His brushstrokes, saturated with paint, follow the flow of emotions rather than being confined by rigid forms. They embody a sense of freedom, liberated from the literal representation of the subject. The concept of a “correct form” loses its meaning. In essence, Doan Duc Hung’s notion of “correct form” is a different kind of correctness – an affinity-based correctness. Affinity cannot be coerced or learned. I resonate with Nietzsche’s perspective: “Art is the transformation of the fixed certainties of the world of phenomena into the beautiful possibilities of not yet realized truth.” Hung’s “correct form” already exists, allowing the colors, interplay of light, and shadows in his paintings to transcend the boundaries of reality. They become manifestations of emotions, expressions of colors. In his heart, he perceives the harmony of colors, the interplay of light and darkness.

Artist Doan Duc Hung

The emotions flow directly from the heart and onto the canvas, serving as the driving force behind his brush. It’s not simply the physical power of the hand; it’s the power of passion. Hung’s artwork is a manifestation of emotion-driven artistry. When he paints, there is no hesitation or contemplation. Logic only exists prior to the act of painting. Once he grasps the brush, reason takes a backseat, allowing pure emotion to guide his strokes. One could perceive that capturing emotions requires an “unintentional” approach. Doan Duc Hung’s artistic instinct is refined enough to strike a balance between emotions and logic. Hence, in some of his paintings, the focal points often emerge accidentally, serendipitously, unintentionally, or even “unconsciously.” Painting becomes a matter of the heart, the soul, and pure sensation. When an artist witnesses injustice or wrongdoing in “the world of others,” it profoundly stirs their heart. This holds true not only for painting but for all other art forms as well. Singing must emanate from the depths of one’s heart, while poetry and literature must flow with profound meaning from the innermost core.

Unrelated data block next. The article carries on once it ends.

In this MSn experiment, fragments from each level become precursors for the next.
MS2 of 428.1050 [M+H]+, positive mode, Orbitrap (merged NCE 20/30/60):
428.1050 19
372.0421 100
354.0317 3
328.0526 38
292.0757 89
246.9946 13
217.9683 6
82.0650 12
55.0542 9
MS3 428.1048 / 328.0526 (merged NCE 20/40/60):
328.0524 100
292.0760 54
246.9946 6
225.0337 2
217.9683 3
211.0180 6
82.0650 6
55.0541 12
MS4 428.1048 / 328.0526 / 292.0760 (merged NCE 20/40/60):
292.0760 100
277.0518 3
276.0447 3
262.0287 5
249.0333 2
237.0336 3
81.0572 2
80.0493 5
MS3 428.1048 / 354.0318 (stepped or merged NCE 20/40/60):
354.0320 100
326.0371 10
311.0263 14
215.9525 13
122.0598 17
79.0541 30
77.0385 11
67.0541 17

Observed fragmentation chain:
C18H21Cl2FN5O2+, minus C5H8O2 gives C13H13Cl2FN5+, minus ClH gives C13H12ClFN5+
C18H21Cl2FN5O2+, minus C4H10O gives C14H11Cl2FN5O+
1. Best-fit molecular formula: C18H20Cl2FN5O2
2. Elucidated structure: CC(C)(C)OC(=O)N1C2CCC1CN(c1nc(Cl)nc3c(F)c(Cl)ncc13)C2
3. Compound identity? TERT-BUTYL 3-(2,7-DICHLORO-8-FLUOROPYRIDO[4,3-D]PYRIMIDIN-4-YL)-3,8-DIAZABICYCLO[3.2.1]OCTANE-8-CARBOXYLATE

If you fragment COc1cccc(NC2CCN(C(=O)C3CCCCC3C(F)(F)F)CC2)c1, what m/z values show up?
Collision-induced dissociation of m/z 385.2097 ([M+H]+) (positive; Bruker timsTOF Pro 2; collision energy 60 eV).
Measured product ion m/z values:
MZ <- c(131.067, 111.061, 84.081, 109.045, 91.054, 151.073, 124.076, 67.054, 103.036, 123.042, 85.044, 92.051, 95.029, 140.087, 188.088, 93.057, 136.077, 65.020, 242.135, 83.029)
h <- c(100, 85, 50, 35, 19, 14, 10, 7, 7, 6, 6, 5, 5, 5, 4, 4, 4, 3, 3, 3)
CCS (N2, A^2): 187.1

In essence, Doan Duc Hung’s art beautifully combines emotions and comprehension, serving as a heartfelt expression of his inner world. It resonates with audiences, deeply touching them. As this marks Hung’s debut exhibition, perhaps it is time for him to heed the advice found within his own paintings. They may guide him to refine and strip away anything extraneous, focusing solely on his essence. Hung will persist on his chosen path, as the momentum and foundation have already been firmly established. As Laozi taught in the Dao De Jing: Water is the gentlest of substances, yet it can penetrate mountains and earth. This clearly illustrates the principle of softness triumphing over hardness. Hung’s artistic virtue possesses this adaptability as well. He simply follows his heart, painting with the flow of his emotions.

Quote from words of Curator: Le Thiet Cuong